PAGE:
APATS 2011

APATS 2011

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APATS 2011 - Asian Training Gathers Pace

The Asian Pacific Airline Training Symposium (APATS), this year held in Bangkok, provided an arena in which the growing scale of training based in Asia was very evident. With over half of the speakers either originating from or based in the region, it is apparent that the rapid development of local training is bringing the confidence to show the rest of the world how it is responding to the much heralded major training task.

APATS 2011 Bangkok, Thailand. Image credit: David Malley/Halldale Media.

The scene was set for the conference by Air Chief Marshal Paiboon Chanhom of the Civil Aviation Training Center of Thailand, who re-iterated the predicted huge increase in aircraft numbers over the next 20 years, and the associated need for crews to operate them. The training for these new entrants must be quality-driven in order to provide safe and efficient commercial operation. Several speakers urged that new training systems take into account the mindset of the new generation which is entering training – we need to select ways of imparting the essential knowledge and behaviours that match the expectations and approach of young pilots. However we should never lose sight of the essential skills now needed in the cockpit – those must not be diluted.

As ever there is still a major challenge in getting pilots to a robust  Level 4 in the Aviation Language Proficiency scale mandated by ICAO. What is becoming apparent is that there is still a lot of work to be done to achieve a consistent benchmark for those raters who administer the test. Standardising of the actual test in terms of content and duration (for instance the tests can last anywhere between 20 minutes and 2 hours depending on the examining organisation) to define the level of language competency is proving to be a major challenge. A new tool to help that process is now available through the ICAO website (Rated Speech Sample Training Aid) which offers free downloads of specimen examinations and their scores. Additionally there is also a new ICAO initiative whereby training organisations can choose to submit their examining process to ICAO so that it can be accepted as a valid test.

It is well recognised that it is essential to complete a selection process for  suitable candidates for ab initio training (this is mandatory for those undertaking MPL training), and there is now a considerable amount of feedback on the effectiveness of those processes. Where once English language competency was seen as an add-on it is now generally recognised that this is critical, and that the level required before the aviation-specific training starts seems to be increasingly demanding.

Given that the Asia Pacific region has seen MPL emerging as the ab initio training pattern of choice by the major airlines, it was interesting to see two different approaches to that training template. As these new pilots take up their duties with their airlines there will be an increasing amount of data to measure the effectiveness of the MPL philosophy. What is already becoming apparent is that there is a uniform approval by the airlines of the quality of young pilots being produced by this system. The only variable is the level of enthusiasm of the airlines – which moves from very satisfied to ecstatic as airline training captains express their incredulity at the level of competency and confidence of this new generation of pilots. If the accumulating data continues to bear out the success of the MPL pattern, then perhaps other parts of the world who have been uneasy about the potential level of capability of low-time pilots will finally be reassured.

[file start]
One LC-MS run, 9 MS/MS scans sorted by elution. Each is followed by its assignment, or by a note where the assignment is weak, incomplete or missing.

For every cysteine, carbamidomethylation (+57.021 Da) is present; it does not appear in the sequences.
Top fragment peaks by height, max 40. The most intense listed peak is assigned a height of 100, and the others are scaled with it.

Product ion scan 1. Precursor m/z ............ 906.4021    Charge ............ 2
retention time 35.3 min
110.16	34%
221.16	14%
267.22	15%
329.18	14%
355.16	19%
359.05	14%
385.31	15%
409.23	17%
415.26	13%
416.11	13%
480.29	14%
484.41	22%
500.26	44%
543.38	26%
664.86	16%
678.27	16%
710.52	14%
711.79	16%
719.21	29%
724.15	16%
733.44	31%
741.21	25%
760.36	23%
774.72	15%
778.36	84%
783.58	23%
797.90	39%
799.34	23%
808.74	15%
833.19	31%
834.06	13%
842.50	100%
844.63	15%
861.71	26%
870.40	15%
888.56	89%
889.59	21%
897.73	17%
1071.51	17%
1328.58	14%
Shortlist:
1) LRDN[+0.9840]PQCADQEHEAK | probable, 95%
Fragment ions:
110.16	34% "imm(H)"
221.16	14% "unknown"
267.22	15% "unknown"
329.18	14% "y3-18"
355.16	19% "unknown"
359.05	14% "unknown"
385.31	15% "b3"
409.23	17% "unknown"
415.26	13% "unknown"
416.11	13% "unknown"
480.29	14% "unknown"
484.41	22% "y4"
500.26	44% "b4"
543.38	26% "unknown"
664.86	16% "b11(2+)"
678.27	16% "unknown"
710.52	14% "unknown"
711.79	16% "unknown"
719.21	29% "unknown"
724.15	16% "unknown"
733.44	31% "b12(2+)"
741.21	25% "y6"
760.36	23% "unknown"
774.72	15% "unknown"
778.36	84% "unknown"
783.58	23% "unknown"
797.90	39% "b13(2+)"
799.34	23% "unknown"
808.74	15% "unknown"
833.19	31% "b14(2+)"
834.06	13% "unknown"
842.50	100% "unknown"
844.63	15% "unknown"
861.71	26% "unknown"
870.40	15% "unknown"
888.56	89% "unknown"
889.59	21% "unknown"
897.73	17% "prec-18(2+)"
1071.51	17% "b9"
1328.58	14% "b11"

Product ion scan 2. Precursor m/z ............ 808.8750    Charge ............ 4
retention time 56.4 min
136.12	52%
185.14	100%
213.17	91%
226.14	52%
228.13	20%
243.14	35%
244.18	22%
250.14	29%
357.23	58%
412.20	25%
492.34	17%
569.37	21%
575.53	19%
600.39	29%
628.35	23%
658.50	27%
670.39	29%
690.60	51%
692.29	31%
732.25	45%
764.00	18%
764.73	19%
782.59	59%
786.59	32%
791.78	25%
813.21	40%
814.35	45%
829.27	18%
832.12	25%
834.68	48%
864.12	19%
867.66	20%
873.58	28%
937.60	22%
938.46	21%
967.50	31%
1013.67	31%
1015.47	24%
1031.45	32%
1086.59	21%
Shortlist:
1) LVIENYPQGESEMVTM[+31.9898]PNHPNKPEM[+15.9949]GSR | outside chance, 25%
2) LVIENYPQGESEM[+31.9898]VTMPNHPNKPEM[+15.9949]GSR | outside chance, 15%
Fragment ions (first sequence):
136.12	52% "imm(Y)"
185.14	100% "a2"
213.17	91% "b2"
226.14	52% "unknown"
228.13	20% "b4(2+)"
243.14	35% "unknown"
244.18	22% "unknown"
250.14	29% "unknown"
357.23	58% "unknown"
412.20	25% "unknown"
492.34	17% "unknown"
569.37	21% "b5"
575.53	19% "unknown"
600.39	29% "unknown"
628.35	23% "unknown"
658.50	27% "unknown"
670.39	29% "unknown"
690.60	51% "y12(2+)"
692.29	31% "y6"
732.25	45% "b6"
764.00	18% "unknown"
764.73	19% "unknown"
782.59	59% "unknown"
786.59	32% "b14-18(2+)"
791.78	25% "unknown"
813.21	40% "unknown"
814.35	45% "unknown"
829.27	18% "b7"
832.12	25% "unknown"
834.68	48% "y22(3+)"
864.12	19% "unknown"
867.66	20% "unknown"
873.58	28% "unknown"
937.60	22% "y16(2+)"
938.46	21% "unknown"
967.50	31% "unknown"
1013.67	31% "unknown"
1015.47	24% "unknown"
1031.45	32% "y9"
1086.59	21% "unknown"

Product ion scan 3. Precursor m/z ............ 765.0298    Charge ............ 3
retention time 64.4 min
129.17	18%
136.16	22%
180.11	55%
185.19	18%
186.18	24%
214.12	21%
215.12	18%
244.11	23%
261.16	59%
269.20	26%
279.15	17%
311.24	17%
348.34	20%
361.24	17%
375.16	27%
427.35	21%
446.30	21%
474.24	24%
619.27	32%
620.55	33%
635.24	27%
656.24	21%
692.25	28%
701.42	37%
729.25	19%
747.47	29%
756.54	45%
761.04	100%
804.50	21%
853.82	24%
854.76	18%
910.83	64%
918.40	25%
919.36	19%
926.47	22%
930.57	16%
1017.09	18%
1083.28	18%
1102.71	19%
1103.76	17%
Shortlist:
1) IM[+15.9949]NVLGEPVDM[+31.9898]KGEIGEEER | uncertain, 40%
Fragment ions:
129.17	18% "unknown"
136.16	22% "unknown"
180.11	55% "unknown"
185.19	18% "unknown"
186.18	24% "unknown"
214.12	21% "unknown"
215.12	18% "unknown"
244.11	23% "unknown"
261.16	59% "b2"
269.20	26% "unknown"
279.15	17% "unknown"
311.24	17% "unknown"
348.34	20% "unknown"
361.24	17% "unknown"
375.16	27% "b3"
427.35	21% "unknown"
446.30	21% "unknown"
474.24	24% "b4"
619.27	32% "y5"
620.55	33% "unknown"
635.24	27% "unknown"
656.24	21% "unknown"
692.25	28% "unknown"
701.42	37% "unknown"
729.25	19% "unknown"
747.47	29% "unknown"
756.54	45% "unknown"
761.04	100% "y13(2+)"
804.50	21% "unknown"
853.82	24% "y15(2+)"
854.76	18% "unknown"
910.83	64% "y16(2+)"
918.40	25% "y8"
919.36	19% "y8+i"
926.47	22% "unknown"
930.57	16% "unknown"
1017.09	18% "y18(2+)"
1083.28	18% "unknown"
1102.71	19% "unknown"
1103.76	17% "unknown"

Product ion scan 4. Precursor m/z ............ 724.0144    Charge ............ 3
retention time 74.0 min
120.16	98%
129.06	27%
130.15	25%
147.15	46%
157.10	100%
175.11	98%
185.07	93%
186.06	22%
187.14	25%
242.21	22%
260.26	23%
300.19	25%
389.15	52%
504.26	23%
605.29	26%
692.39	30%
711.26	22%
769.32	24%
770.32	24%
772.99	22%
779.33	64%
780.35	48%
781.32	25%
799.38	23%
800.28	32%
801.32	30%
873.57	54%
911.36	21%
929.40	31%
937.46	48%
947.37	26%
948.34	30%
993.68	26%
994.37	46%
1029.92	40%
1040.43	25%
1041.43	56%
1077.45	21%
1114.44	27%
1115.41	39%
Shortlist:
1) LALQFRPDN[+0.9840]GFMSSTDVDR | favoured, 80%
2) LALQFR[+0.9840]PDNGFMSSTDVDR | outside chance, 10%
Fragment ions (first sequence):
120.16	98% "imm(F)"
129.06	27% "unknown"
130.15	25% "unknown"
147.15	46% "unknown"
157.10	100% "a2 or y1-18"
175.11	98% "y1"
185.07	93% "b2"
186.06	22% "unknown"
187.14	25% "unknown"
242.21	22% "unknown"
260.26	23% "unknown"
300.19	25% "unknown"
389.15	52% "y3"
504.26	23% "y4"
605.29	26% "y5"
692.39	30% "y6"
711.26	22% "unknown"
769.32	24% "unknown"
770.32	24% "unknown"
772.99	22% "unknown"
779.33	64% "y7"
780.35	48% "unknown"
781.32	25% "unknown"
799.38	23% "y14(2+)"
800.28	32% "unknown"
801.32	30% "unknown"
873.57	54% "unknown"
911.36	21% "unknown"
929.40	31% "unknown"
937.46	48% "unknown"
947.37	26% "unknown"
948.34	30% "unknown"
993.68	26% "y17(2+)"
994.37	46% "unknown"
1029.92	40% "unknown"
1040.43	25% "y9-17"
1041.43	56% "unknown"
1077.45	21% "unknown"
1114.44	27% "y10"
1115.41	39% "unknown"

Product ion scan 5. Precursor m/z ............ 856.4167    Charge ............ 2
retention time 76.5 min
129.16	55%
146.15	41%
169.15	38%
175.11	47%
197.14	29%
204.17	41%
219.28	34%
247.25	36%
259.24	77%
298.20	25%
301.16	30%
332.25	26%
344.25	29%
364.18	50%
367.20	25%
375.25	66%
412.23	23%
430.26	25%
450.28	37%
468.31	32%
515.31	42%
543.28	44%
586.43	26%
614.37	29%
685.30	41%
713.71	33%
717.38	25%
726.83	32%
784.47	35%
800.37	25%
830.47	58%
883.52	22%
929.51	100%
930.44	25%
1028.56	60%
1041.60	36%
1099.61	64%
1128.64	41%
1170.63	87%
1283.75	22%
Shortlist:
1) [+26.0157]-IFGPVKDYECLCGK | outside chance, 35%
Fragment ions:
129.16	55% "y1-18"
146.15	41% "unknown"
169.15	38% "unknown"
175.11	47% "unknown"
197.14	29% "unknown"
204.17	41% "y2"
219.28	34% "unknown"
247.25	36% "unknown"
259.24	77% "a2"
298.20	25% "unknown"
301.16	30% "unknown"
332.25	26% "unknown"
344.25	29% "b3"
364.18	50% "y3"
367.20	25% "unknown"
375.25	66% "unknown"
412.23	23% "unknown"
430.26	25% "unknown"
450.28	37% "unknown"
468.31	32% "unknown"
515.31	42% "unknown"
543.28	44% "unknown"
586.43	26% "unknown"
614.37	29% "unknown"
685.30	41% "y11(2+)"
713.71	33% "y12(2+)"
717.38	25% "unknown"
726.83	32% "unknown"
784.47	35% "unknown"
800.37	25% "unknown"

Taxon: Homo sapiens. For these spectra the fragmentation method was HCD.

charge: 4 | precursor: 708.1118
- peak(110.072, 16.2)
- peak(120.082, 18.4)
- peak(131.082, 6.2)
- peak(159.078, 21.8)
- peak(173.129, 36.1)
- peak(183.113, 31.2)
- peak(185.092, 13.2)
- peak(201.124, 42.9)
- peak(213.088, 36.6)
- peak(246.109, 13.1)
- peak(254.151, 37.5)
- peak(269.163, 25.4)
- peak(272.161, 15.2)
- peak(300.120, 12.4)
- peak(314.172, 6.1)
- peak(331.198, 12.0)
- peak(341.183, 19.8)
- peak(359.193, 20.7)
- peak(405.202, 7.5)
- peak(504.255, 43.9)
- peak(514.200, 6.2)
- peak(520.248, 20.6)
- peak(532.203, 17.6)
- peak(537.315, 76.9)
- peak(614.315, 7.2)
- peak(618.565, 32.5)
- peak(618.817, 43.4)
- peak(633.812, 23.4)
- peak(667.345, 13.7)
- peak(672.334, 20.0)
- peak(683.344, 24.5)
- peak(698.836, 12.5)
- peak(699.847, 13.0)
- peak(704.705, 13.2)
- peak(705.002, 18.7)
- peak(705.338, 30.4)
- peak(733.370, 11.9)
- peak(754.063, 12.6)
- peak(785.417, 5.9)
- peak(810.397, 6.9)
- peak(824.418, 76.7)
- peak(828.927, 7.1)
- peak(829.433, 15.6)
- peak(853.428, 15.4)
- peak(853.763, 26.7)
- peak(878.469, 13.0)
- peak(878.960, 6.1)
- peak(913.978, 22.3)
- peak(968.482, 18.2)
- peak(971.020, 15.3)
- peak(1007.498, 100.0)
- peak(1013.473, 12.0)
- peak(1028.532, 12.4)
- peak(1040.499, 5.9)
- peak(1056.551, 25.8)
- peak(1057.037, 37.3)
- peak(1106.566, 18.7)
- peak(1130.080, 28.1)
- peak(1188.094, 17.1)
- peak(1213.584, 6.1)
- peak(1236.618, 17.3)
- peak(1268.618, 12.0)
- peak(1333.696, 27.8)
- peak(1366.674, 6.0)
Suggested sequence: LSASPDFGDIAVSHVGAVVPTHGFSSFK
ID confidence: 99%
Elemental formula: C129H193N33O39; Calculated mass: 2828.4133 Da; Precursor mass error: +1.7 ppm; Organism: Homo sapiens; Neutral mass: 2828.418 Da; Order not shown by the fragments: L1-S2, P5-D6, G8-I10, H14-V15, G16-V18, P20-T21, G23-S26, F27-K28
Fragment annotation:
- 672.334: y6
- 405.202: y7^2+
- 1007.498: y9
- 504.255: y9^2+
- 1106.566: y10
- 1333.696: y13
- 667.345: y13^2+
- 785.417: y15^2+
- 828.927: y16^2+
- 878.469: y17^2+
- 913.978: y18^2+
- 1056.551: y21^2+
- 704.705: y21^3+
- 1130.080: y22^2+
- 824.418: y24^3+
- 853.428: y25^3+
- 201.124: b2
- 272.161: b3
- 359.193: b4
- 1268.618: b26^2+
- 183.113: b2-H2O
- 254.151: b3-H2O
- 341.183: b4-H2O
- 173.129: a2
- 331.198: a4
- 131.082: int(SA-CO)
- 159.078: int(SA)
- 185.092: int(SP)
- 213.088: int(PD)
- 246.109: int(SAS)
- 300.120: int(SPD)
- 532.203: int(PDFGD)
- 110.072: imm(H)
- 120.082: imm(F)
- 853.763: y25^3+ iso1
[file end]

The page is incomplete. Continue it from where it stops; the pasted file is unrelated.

Another philosophy which has moved from the theoretical to routine implementation is the most recent iteration of Evidence Based Training, which is now being directly integrated into both type rating  training packages and, importantly, into recurrent training. This, of course, is an ongoing  development, with near-immediate adoption of lessons learnt during line operations.

There were sessions presented by the regulators on both new developments in regulation and the ICAO forecasts for growth in traffic, but in a  new initiative for APATS, there were  two parallel breakout sessions exclusively for regulators. These workshops were chaired by ICAO and IATA, and their success means that the aim is for them to become a regular component of future APATS.

If  the success of a conference is measured by the involvement of the delegates in terms of the questions and debate after the presentations, then this symposium hit the spot. Many expert opinions were enthusiastically expressed from the floor, and the discussion migrated to the exhibition hall where exhibitors were able to show their solutions to the challenges and issues raised. New faces were delighted to extend their range of contacts, and established players were able to take the opportunity of reinforcing the ties with customers old and new.

The dynamism that is aviation in Asia was very evident at APATS 2011, and the present and future shortage of pilots is generating a lot of energy as new and efficient solutions are being sought. Global and regional expertise combined in Bangkok to identify and share best practice which should serve to answer the apparently insatiable appetite for training in the region. In what would be a reversal of the “traditional”  flow direction of new ideas, those which are being created here may serve as a model to be adopted further afield in the global arena.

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